Instead of guidelines and tips, try traps
By Lee Cataluna
On Sunday morning, Honolulu's Chinatown looked unaffected. Throngs of shoppers picked through sidewalk bins of produce, families pushed baby strollers through tiny aisles and there was the usual long line of people waiting for a table at the pho place on River Street.
Drivers jockeyed for parking and people fought to come in. Lots of people. No visible rats, though there was an unobtrusive black trapezoid-shaped rat trap on a Maunakea Street sidewalk. It's not exactly deserted as you might think. Not everyone has been scared away.
The rat reaction has been curious, yet typical of what happens when bureaucracy gets thrown a problem that wasn't anticipated and involves a segment of the community they're not comfortable bossing around. Swine flu? They're all over it. Rats? Uh, we need some meetings.
If the rat video Larry Geller shot had been of Waikíkí rather than Chinatown, the reaction would have been different. There wouldn't have been any hesitation. The National Guard would be sent with special rat rifles to seek and destroy. Well, maybe not that extreme, but remember Jeremy Harris' war on rats after one crawled up his pants? Rats in Waikíkí? Not acceptable. Rats in Chinatown? Well.
Chinatown is one of the coolest, most interesting places in urban O'ahu. Sure it's gritty, but that's part of its charm. Where else can you choose from a rainbow of perfumed shampoos that sit on a shelf above raw goat meat and a whole pig's head? It's not a manicured, controlled master-planned community. It has all the noise, smells and energy of an open market.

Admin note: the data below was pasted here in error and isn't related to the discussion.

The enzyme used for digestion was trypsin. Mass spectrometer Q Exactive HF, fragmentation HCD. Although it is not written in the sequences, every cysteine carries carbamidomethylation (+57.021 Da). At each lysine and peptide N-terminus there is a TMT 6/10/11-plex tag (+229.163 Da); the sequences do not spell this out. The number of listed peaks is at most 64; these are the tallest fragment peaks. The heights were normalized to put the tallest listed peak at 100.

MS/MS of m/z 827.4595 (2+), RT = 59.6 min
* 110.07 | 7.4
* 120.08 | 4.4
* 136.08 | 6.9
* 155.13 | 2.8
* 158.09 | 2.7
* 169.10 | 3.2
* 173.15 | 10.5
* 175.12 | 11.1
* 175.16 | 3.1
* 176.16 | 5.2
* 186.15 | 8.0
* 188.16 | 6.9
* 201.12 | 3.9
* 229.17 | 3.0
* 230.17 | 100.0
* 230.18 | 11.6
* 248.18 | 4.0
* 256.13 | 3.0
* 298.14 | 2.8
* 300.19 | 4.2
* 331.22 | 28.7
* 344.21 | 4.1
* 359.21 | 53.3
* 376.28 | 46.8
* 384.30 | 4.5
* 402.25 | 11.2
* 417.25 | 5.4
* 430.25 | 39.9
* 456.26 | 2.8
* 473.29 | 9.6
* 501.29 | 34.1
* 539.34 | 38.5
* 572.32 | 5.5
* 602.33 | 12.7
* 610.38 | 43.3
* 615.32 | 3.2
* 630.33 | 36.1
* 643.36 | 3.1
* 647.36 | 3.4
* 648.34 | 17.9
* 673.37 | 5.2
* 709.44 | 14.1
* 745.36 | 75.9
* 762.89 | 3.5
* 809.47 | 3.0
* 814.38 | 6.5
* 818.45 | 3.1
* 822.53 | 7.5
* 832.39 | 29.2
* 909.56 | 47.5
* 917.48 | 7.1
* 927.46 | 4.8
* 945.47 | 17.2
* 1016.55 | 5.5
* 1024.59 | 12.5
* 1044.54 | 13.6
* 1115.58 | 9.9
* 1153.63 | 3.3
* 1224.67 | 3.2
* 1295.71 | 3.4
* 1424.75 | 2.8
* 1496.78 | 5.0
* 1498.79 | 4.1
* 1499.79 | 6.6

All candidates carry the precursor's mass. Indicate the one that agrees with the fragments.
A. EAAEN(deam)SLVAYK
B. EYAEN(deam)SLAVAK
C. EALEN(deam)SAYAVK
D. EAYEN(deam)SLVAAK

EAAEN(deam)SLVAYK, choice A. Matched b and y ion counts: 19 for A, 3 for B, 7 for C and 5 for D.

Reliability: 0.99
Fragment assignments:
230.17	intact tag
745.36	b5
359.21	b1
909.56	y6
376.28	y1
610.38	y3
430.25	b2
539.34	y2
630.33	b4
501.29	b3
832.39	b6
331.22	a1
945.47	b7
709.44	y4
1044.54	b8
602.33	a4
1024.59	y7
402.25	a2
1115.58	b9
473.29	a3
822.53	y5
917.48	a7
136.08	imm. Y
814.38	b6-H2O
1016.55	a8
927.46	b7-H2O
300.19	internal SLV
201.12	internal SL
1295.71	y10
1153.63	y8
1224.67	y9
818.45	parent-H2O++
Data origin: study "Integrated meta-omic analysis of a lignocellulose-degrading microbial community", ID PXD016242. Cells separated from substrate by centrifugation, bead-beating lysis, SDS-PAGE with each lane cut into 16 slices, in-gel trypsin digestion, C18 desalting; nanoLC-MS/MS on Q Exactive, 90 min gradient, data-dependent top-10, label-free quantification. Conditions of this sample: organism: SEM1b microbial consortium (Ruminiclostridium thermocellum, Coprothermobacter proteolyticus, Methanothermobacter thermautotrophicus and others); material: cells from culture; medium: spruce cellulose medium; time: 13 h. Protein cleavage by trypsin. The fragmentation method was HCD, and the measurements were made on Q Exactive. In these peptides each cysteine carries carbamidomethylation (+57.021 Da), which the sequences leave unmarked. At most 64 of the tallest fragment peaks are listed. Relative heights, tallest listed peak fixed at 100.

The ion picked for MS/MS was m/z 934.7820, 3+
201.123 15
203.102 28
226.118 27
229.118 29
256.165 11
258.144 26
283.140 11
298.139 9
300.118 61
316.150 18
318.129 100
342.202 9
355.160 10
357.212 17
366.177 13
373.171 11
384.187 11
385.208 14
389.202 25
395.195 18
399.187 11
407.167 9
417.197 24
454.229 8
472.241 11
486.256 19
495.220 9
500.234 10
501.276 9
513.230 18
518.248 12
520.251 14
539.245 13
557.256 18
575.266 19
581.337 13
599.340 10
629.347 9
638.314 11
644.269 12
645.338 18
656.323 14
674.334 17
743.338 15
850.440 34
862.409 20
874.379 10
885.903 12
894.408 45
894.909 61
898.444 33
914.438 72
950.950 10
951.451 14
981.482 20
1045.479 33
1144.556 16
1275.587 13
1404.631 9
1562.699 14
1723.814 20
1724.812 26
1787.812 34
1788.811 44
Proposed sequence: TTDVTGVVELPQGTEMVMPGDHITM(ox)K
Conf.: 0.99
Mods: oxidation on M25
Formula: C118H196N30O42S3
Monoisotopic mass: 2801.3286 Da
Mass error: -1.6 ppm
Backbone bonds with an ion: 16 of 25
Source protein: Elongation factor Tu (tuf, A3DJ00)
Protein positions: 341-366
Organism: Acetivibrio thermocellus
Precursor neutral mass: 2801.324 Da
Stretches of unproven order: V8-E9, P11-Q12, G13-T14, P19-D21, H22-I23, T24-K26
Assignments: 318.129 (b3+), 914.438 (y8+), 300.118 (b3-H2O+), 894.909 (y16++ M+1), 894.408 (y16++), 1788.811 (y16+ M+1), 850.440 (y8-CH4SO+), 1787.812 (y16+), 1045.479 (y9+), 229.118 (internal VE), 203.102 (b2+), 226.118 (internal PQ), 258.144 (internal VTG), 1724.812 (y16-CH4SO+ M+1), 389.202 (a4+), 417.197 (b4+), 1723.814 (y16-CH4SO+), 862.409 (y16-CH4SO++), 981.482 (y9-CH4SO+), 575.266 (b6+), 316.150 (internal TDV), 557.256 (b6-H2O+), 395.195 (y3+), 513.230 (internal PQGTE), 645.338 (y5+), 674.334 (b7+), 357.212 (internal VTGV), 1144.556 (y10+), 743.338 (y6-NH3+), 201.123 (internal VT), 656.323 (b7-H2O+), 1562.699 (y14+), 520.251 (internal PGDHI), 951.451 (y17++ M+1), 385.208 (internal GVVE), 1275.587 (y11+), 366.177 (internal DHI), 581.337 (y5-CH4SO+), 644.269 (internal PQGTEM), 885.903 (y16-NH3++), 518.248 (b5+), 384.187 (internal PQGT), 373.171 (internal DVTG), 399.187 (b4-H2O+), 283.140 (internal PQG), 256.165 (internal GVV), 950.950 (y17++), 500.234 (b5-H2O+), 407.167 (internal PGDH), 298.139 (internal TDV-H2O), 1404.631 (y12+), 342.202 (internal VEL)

Of course, there are rats everywhere, even sometimes (eek!) in clean, Tupperwared suburban kitchens. But if you found a rat in your kitchen, you'd pound down the door of City Mill that very night to get an arsenal of traps, right? You wouldn't have meetings and proposals for weeks before actually killing the filthy beast and cleaning out the pantry with Clorox water.
Clearly part of the problem in Chinatown are the cardboard boxes and plastic bags of garbage left on the sidewalks, in alleys, leaning against parking meters, etc. The flimsy bags are stuffed with food waste and other rodent-attracting comestibles that call to mind the "smorgasbord" musical number by the rat in Charlotte's Web.
There needs to be a new and better way for Chinatown merchants to deal with garbage. There should be rat traps the size of Matson containers on every street corner and a squad of Tyvex-suited Rat Busters with vermicide packs on their backs combing the alleys. In 1900, the territorial government burned parts of Chinatown to get rid of the rat problem. These days, they have meetings and hand out guidelines and tips.